SIDNEY — A police academy of a different sort celebrated graduation Tuesday at Montcalm Community College.
A group of 25 excited men and women gathered to receive certificates of completion for finishing the inaugural Montcalm County Citizens’ Police Academy put on through a partnership between the Michigan State Police (MSP) Lakeview Post and the Montcalm County Sheriff’s Department.
According to MSP Lt. Commander Kevin Sweeney, the class was an opportunity to improve relationships between citizens and law enforcement officials and to give everyone a better understanding of each other’s perspective.
“It’s a good way for all of us to get a little bit better educated and it’s been a really great community event,” Sweeney said.
Over the course of eight weeks, participants met on Tuesdays to discuss a different topic each week. Attendees visited the MSP Training Academy where they were able to see different aspects of law enforcement training.
“The attendees were given hot laps around the drive track … with an instructor,” Sweeney said.
That experience was a favorite of many of the attendees.
Montcalm County Undersheriff Mike Williams, the sheriff-elect, thanked attendees for their participation and family members for supporting them at graduation.
“It means a lot for us on the law enforcement side to have citizens that are interested in what we do,” Williams said. “I appreciate you guys doing this and taking the time be a part of this program.”
“I’ve learned a lot from as hopefully you’ve learned from us,” Sweeney told the class. “It’s (been a) partnership of … getting a better understanding of what’s going on within the community.”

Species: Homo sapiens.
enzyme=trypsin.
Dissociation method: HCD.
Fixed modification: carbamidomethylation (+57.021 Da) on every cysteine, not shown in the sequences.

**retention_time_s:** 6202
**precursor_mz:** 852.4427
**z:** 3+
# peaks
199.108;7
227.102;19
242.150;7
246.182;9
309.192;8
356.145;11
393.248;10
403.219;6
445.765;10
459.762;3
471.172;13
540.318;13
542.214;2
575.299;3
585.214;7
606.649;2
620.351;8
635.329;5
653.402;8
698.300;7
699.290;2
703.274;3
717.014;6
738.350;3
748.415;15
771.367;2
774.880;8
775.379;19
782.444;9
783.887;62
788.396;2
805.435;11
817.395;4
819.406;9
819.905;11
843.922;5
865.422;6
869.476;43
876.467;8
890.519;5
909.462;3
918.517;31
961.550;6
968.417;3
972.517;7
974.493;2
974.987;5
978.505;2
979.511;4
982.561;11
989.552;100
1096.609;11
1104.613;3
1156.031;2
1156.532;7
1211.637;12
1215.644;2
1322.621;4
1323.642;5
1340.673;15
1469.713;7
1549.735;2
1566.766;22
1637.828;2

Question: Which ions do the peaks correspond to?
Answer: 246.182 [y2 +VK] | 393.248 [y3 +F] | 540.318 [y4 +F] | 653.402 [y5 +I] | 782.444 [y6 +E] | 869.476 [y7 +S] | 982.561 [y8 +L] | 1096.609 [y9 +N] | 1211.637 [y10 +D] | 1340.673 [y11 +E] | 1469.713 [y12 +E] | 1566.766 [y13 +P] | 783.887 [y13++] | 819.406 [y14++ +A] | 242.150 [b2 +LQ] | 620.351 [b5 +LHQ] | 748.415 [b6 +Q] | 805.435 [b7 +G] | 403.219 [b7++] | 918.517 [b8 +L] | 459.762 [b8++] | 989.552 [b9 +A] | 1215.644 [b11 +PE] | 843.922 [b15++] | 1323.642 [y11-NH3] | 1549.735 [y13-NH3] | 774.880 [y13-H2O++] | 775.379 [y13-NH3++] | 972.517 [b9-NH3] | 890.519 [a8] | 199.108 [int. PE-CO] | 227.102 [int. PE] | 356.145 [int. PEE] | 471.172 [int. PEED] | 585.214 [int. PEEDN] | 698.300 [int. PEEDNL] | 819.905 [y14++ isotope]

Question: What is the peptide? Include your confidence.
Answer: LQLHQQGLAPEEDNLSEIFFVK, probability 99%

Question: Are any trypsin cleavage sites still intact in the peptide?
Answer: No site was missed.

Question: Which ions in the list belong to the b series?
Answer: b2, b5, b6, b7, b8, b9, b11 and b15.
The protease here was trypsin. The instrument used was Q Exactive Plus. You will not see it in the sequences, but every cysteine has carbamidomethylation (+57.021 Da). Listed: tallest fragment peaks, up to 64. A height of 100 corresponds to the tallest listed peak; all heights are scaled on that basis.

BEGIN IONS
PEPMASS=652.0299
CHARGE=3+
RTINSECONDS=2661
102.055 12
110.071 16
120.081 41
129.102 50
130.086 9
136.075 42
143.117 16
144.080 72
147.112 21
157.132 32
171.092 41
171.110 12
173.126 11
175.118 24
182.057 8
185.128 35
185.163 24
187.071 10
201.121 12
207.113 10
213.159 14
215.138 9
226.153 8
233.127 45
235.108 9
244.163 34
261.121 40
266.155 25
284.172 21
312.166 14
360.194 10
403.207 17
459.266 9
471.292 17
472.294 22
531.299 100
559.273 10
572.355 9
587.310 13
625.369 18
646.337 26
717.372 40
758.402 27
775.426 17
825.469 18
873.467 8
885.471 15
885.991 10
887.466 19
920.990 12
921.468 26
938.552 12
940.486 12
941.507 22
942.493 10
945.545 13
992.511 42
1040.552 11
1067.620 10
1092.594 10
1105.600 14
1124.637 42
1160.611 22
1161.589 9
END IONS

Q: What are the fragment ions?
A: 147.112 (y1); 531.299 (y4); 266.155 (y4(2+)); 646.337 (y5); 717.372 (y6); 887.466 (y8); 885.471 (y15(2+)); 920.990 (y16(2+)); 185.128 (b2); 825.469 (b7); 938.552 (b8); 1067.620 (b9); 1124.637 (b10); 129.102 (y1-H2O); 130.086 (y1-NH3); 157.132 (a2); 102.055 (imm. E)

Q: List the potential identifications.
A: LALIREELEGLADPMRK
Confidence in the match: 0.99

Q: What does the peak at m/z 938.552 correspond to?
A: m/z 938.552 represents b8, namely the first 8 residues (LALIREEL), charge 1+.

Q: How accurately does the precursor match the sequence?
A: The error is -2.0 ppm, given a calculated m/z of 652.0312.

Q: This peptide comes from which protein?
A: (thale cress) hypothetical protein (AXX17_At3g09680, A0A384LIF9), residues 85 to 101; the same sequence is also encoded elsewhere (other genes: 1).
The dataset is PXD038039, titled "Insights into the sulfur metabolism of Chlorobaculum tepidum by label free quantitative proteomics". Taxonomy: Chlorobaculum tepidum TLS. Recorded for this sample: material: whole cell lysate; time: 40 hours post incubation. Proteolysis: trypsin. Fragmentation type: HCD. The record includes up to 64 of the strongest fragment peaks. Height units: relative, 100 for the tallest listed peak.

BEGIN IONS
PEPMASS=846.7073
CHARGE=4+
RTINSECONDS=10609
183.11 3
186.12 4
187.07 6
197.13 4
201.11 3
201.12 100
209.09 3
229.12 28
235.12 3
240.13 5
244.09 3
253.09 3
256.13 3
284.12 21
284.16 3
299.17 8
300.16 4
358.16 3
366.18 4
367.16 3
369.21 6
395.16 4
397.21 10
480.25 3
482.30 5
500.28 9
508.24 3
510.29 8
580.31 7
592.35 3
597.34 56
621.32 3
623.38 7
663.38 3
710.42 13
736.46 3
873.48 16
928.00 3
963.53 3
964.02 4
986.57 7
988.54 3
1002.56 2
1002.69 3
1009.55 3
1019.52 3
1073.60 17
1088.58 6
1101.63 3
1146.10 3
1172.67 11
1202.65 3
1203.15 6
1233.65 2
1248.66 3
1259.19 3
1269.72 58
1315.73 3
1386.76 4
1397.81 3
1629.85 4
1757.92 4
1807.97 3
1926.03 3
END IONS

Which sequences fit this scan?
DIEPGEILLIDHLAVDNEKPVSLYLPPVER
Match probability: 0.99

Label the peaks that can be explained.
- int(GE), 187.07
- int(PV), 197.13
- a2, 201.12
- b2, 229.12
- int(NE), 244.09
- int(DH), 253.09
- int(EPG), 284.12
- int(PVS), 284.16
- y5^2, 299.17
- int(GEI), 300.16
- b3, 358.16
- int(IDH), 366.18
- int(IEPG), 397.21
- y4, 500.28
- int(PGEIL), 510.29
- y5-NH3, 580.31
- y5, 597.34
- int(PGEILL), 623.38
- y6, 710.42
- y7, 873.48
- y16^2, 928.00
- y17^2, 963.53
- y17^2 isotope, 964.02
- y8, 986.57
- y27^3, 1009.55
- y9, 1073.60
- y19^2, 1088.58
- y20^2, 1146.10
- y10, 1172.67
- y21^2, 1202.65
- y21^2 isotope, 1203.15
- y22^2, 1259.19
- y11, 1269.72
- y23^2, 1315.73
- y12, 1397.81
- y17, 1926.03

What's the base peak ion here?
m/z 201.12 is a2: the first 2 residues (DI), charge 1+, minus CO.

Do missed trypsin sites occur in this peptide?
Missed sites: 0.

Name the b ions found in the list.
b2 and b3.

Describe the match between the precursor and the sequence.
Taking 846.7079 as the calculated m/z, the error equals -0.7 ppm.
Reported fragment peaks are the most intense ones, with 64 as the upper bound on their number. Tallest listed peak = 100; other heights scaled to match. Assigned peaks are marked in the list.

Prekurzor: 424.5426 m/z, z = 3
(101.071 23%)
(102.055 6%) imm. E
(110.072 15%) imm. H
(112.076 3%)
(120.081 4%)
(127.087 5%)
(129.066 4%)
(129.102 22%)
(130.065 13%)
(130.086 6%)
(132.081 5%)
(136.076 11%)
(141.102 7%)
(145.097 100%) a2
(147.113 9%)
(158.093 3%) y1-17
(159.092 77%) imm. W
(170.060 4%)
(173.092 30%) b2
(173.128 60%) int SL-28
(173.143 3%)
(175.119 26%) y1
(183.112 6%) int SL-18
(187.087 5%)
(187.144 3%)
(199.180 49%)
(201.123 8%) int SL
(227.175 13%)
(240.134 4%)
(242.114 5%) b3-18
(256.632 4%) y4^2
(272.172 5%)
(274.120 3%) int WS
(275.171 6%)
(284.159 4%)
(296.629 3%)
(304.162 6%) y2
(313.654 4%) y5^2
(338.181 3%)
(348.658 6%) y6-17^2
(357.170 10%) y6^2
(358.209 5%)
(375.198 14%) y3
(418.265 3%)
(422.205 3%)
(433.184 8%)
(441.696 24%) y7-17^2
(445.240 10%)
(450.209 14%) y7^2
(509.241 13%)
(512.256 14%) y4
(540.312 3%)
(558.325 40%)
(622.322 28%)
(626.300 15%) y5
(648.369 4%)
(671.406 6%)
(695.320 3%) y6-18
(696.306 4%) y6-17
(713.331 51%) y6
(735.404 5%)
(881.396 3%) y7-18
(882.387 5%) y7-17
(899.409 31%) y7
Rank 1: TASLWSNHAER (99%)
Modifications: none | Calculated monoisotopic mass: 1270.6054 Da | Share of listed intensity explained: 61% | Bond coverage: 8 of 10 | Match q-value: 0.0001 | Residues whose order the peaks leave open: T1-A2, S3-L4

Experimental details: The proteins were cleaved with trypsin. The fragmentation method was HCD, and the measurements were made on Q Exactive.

After certificates were handed out, graduate Kenneth Wood of Sheridan gathered other graduates to present two plaques — first to Montcalm County Sheriff’s Deputy Michael Kotenko, who survived being shot with a crossbow while in the line of duty in October 2015, and then to Sweeney.
While reading the first plaque, Wood became emotional, so graduate Cyndi Stevenson of Sheridan took over and spoke.
“We’ll show respect, honor and appreciation to Michael and his family by naming officially our class the Michael Kotenko Family Citizens’ Police Academy,” Stevenson said. “You risk personal safety to protect and serve our community and we all want to extend our thank you’s to Michael.”
Kotenko accepted the plaque, handshakes and hugs.
“It was an honor to share my story with you folks and I hope that it showed you that we’re human, just like everybody else,” he said.
Graduate AnnMarie Wubbeling of Sheridan said her most important takeaway from the class was the fact that too often members of law enforcement are undervalued and taken for granted. That’s something she’d now like to see change.
“It was really great meeting all the police officers and realizing all that they do for us on a daily basis,” she said. “They put their lives in danger … it’s great to see these people standing up, but we need to be standing behind them and showing how much we support them.
“It would be nice just to help encourage the rest of our community not to forget about our police officers,” she added. “If you see them, say a ‘thank you’ or buy them their coffee next time they’re at a restaurant. Something so they know what they’re doing isn’t in vain and it’s appreciated.”
Wubbeling said the class opened her eyes to what police officers go through and how they’re treated. She’s concerned that if people don’t feel police officers or members of law enforcement are treated well, people won’t continue to go into that career field, which could lead to a more dangerous future.